I, on the other hand, was in arguably the most competitive POSt at UofT (a comforting thought in times of inferiority).  I often took courses from the BCH, LMP, IMM, and PSL department for fun.  Science was my thing and even though I struggled sometimes, this was ultimately what I loved.  I had been driven insane by my need to learn the coolest things ever.

 

Despite all this; there was still a part of me, a naive aspect of my time here that I had kept alive.  One semester in first year had shattered the dreams of Medical school for over 1000 people in UofT life science.  With my own motivations, goals and future wavering in uncertainty, I was terrified.  No doubt the people around me were terrified too.  I wanted to help the people around me, and in turn they helped me.  Sharing class notes, discussing science, providing encouragements, contributed positively to Facebook groups, and circulating lecture recordings.  We were in the fight together.  We battled day and night to secure our future.  Some harder than others.  

There were no rejects, no idiots, no crazy competition.  These were young people just like myself.  Aspirations, goals, dreams, motivations coming from a wide variety of backgrounds; some from much better places than me and others from far worse.  We all simply wanted to make a place for ourselves.  Whether it was through medicine, research or something else.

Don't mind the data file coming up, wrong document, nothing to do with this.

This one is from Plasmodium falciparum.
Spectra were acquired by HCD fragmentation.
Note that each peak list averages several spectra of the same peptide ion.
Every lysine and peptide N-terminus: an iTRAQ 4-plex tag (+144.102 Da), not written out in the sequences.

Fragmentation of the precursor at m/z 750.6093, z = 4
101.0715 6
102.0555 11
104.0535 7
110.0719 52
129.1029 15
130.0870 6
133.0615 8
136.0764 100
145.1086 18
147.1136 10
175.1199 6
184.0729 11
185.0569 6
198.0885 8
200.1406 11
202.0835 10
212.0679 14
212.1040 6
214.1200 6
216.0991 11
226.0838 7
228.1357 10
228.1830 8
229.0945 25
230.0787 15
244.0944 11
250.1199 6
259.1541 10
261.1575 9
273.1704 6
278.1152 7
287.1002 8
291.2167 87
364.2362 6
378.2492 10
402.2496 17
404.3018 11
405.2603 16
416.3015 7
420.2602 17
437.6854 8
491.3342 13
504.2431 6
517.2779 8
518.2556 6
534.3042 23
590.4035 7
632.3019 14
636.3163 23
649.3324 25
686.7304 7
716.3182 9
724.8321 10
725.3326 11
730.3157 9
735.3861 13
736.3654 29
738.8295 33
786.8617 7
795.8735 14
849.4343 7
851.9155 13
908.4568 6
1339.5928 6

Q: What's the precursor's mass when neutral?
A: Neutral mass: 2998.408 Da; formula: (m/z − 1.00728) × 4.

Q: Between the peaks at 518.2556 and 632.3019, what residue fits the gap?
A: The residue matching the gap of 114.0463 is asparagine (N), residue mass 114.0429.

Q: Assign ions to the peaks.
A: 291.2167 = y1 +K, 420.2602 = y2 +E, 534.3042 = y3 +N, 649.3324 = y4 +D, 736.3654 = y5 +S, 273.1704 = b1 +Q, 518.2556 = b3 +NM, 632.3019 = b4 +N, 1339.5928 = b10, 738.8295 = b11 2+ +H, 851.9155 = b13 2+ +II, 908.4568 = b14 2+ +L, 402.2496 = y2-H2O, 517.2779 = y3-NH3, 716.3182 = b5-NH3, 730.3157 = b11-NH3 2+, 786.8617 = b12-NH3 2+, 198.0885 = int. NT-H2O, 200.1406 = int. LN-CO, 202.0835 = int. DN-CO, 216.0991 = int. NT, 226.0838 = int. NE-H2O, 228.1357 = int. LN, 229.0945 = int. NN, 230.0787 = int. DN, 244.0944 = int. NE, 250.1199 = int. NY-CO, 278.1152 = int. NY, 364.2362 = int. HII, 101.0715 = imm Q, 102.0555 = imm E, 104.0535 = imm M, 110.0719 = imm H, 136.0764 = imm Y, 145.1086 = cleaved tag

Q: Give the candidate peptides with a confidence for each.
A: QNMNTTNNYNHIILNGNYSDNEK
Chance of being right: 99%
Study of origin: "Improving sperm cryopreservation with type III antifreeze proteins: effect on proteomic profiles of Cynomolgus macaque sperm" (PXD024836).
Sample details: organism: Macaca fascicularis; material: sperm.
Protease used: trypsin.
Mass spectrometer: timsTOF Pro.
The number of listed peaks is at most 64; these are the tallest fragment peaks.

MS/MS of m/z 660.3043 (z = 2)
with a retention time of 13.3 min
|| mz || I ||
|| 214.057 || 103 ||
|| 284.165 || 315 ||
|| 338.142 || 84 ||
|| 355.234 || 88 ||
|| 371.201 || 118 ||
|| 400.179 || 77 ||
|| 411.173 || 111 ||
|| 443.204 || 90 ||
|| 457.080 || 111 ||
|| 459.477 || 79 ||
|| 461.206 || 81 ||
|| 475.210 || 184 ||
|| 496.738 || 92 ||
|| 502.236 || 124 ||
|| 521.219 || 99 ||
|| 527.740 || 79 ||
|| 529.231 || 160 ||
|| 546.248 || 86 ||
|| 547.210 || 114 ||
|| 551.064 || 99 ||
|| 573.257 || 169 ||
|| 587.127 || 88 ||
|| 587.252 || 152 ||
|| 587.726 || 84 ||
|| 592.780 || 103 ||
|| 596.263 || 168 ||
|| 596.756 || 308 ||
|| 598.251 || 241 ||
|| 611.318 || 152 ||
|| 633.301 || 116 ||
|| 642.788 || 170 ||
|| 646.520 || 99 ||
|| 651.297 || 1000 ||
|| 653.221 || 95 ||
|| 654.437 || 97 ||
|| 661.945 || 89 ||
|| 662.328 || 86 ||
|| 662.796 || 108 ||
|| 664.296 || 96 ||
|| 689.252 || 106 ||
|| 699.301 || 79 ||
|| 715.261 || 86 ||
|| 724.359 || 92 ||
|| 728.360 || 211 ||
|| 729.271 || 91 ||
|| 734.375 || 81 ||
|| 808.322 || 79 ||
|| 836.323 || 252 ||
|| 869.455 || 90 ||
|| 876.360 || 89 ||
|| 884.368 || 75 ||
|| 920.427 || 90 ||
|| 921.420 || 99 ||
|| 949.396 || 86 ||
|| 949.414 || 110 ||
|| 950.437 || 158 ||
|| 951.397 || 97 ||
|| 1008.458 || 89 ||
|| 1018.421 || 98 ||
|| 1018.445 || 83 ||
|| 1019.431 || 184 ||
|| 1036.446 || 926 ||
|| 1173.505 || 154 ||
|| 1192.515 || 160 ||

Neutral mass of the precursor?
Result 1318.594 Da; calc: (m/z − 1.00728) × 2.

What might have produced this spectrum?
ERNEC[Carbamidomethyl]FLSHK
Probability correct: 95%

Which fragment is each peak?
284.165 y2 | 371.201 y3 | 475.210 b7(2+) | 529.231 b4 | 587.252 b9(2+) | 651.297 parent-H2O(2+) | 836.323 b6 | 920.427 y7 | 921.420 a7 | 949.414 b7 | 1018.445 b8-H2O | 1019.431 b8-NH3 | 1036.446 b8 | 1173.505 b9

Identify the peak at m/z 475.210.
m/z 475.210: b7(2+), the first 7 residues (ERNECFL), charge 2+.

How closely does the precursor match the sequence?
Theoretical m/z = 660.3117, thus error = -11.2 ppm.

Luckily, during my 3rd, I had gotten a job as an analyst at one of the big Canadian banks thanks to a connection I had.  The job was well paying, and only required me to work 2 days a week during the weekend.  My RESP had run out some this was the perfect time to start paying the rest of University myself.  I gained a degree of financial stability and no longer relied on my parents.  I would even bring the groceries home sometimes. 

 

Third year goes by relatively okay but nevertheless very stressful.  It could have been better had I not taken English, but hey, that's what American medical schools want!  I even got a paid position at a basic science lab during the summer; something that alluded and evaded me for the past 3 years.  The key was blasting millions of professors with emails; luckily this guy was new here and wasn't taking in someone he already knew or something.  I had a great time despite my unproductive summer in the lab.  Negative results and plenty of technical failures on my part.